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Vitalik Buterin: L2s with Celestia are validiums, not true rollups



In a recent post on X, Ethereum’s co-founder Vitalik Buterin proposed calling Layer 2 (L2) solutions using Celestia as their data availability layer “validiums” rather than rollups, sparking a discussion among crypto enthusiasts and developers about the proper classification of L2s that use Celestia as their DAL. 

Some argue that validiums should be considered a distinct category, while others argue that they are a subset of rollups.

Vitalik Buterin stirred up debate about the distinction between different types of layer-2 (L2) scaling solutions, arguing that blockchains using a data availability layer (DAL) like Celestia should not be considered true rollups but rather a new category of L2s called “validiums.”

In response to a X post from Daniel Wang on Jan.16, Buterin agreed that a rollup using another DAL like Celestia is not a true rollup but a different type of L2 called a validium, implying that only rollups fully relying on Ethereum for data availability can be considered true rollups.

Buterin’s reply affirmed that for an L2 to be considered a true rollup, it must provide users with an unconditional security guarantee, ensuring they can withdraw their assets even if other users collude to prevent it. He emphasized that rollups relying solely on Ethereum for data availability achieve high-security levels. Besides, he pointed out that true rollups must rely solely on Ethereum for data availability; otherwise, there is no guarantee of security and availability. Consequently, L2s relying on an external DAL, like Celestia, should be classified as validiums instead of rollups.

Validium is an Ethereum scaling solution utilizing zero-knowledge proofs for off-chain transactions while relying on Ethereum’s mainnet for security and verification. Unlike zero-knowledge rollups, such as ZK-Rollups, which batch transactions on a layer-2 network and post proofs on Ethereum’s mainnet for security, validiums do not post any data to Ethereum’s mainnet. They only post proof of transaction validity, offering greater scalability as the mainnet doesn’t need to verify all transactions, only the proof of validity. Technical or financial difficulties for the operator may lead to reduced data availability for validium users.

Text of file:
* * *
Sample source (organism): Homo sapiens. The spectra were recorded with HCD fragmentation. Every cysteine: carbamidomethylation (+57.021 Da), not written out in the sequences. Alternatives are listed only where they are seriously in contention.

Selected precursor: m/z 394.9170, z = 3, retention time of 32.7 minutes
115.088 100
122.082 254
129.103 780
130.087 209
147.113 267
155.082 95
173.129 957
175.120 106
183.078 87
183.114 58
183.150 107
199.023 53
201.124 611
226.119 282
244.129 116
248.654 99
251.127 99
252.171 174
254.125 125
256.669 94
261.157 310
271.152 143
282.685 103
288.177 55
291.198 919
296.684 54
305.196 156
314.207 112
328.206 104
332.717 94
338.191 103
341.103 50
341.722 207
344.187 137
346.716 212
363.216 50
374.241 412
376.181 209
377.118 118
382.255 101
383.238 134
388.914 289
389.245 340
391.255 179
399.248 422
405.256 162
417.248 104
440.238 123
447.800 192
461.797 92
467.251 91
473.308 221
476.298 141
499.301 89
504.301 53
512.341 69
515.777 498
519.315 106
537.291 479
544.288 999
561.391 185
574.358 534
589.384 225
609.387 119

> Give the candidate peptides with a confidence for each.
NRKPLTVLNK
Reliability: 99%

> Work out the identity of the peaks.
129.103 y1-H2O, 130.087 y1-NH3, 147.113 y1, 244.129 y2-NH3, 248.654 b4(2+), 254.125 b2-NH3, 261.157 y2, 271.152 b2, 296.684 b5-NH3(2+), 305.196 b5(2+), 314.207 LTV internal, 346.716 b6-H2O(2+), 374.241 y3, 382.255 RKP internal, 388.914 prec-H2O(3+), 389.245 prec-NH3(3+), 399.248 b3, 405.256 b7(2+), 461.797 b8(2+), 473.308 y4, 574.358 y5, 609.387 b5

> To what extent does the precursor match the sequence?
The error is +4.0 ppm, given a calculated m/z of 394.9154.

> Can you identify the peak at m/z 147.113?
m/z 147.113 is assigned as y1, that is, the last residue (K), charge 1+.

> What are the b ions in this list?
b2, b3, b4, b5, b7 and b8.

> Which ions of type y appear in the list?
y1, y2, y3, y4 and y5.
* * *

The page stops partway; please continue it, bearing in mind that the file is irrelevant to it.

Networks like Celestia divide the blockchain into a data availability layer and a validation layer. The data availability layer stores transaction data, while the validation layer uses validiums to validate data without requiring the full transaction data.

In a recent post on Warpcast, Vitalik Buterin suggested adjusting the terminology for different types of L2s, proposing terms like “strong” and “light” instead of “security-favoring” and “scale-favoring” for clarity.

In response to Buterin’s proposed terminology, a prominent Ethereum community member, Ryan Berckmans, disagreed, arguing that validiums should still be considered L2 networks. He believes that a chain settling on Ethereum should be considered a layer-2 network, even if it doesn’t store transaction data on the Ethereum mainnet. 

Berckmans contends that the definition of a layer-2 network is not set in stone due to the blockchain industry’s early stages. He suggests that the most useful definition includes both rollups and validiums, as they both inherit security from the Ethereum mainnet.

However, L2Beat, a platform offering analytics on layer-2 solutions, disagrees with Berckmans’ definition of a layer-2 network. 

L2Beat argued that validiums and similar solutions, like optimiums, are not layer-2 networks because they introduce additional trust assumptions on top of the layer-1 blockchain.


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